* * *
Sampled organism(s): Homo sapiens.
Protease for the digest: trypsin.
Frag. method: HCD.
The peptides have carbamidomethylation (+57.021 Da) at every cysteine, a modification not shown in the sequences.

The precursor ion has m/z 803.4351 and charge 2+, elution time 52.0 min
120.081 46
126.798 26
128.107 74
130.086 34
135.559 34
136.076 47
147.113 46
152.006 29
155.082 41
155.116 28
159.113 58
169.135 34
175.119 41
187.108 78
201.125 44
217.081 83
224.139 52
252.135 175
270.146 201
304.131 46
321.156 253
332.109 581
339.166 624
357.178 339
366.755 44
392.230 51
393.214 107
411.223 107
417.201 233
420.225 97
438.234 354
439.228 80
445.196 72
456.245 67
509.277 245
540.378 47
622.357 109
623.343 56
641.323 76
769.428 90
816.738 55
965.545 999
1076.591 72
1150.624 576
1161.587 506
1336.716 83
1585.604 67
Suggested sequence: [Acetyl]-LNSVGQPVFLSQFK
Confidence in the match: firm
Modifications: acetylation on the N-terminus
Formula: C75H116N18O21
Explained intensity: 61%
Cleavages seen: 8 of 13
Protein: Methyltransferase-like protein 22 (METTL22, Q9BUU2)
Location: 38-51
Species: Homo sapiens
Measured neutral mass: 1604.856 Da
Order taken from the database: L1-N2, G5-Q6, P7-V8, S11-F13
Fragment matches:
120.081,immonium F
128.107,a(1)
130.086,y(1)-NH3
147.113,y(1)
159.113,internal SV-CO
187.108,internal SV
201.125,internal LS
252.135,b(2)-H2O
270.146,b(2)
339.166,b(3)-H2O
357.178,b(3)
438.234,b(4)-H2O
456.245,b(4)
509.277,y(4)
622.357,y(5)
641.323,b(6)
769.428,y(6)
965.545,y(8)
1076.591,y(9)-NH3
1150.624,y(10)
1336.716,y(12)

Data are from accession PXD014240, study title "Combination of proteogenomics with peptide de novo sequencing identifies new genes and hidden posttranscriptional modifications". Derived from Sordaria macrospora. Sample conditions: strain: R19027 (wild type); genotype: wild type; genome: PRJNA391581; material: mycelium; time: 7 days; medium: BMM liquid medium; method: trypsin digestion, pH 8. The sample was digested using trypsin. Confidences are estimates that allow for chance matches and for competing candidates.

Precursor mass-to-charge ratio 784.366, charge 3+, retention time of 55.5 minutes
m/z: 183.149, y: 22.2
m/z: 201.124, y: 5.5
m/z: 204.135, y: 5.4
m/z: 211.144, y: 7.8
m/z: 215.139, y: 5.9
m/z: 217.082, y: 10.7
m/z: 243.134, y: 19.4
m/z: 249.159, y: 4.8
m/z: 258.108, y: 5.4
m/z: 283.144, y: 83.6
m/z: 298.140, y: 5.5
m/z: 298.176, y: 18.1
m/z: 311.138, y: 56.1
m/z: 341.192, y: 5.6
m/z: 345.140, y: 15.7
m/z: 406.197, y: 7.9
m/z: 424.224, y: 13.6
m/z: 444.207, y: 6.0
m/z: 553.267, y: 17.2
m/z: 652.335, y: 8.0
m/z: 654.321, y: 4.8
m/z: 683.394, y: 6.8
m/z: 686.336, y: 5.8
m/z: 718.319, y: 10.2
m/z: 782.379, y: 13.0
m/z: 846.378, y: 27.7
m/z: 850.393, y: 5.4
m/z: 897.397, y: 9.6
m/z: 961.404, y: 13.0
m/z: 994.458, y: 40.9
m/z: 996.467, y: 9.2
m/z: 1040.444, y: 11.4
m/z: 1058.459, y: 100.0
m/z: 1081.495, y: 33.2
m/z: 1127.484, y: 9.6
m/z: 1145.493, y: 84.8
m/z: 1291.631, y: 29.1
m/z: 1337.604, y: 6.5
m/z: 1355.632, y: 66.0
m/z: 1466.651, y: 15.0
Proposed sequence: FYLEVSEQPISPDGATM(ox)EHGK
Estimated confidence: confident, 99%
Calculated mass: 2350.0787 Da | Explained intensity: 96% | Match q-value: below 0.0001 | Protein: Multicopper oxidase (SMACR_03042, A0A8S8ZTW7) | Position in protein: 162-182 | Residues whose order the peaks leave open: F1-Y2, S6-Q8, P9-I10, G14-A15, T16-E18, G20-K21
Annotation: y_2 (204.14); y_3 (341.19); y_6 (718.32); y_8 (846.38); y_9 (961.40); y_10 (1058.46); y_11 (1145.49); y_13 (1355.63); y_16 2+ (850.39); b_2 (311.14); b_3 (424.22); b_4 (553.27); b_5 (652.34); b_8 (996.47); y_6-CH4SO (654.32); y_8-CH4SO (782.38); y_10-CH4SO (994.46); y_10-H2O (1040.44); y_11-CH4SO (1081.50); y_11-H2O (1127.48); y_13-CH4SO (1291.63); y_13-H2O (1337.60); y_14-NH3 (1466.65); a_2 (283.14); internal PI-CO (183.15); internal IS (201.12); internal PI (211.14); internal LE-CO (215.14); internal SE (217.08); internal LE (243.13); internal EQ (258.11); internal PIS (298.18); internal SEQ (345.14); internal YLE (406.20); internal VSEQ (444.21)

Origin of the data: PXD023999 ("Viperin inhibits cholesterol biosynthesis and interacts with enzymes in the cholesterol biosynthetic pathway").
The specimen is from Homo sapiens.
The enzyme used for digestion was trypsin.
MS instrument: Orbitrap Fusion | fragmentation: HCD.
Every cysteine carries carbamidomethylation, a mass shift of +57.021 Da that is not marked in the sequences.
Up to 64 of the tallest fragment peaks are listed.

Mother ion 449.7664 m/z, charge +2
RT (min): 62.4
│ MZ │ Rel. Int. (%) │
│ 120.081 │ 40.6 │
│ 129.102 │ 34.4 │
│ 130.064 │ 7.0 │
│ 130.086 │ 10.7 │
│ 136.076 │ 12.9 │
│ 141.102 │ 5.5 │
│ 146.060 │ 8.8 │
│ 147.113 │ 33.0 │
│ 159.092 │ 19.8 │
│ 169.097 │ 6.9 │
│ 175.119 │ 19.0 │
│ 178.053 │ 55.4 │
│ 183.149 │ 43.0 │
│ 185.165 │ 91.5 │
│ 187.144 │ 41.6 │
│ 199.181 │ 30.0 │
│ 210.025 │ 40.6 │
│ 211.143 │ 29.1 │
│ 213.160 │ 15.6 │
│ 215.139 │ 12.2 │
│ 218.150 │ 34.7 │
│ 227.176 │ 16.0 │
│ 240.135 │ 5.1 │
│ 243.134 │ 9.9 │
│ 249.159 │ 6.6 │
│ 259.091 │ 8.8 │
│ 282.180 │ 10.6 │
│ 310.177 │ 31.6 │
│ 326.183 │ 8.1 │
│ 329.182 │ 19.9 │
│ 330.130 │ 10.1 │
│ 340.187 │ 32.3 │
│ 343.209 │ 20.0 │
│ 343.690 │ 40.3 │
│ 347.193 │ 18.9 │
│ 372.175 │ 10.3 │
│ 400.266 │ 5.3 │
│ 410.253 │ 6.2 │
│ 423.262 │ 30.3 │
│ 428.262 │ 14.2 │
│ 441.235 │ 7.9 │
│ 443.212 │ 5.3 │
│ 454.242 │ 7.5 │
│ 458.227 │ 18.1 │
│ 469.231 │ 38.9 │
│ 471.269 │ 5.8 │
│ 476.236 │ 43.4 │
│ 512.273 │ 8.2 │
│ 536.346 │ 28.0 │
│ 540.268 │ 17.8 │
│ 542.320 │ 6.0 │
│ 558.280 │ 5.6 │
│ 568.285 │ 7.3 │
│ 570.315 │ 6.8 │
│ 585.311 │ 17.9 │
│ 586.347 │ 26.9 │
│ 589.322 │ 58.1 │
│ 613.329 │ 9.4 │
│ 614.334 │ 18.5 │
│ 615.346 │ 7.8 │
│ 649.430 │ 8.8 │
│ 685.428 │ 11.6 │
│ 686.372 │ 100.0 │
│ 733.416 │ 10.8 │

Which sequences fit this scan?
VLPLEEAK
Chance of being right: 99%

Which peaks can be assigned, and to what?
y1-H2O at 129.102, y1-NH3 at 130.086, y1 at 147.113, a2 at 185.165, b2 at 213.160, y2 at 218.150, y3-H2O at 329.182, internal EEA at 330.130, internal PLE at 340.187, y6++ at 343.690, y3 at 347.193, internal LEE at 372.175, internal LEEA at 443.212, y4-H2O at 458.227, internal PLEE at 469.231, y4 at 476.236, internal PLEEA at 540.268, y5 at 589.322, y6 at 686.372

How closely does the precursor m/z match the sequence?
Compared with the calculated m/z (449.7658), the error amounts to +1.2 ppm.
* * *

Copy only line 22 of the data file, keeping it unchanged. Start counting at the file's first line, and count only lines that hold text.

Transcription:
224.139 52